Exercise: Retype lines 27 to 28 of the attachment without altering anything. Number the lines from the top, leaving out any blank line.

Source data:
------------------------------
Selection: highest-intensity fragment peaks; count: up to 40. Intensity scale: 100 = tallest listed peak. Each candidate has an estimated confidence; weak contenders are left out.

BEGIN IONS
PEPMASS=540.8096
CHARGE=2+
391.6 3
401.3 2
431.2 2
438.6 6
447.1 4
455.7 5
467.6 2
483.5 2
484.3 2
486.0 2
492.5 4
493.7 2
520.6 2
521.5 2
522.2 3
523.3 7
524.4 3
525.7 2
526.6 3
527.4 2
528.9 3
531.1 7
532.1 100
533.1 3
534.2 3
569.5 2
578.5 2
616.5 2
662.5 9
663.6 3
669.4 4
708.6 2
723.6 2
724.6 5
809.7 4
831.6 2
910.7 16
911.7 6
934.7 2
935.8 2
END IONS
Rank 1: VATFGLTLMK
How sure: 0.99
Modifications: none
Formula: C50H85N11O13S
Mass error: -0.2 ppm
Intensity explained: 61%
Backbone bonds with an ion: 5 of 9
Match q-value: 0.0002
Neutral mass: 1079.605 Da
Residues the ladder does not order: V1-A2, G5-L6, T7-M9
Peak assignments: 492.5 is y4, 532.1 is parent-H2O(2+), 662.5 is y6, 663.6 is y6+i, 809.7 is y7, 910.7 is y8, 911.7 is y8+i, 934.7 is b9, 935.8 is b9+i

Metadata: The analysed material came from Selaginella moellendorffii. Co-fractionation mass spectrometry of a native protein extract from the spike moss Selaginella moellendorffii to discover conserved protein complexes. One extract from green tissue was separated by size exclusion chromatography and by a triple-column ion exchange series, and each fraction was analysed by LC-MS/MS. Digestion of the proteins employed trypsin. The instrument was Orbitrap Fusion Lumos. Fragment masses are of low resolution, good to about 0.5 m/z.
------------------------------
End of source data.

532.1 100
533.1 3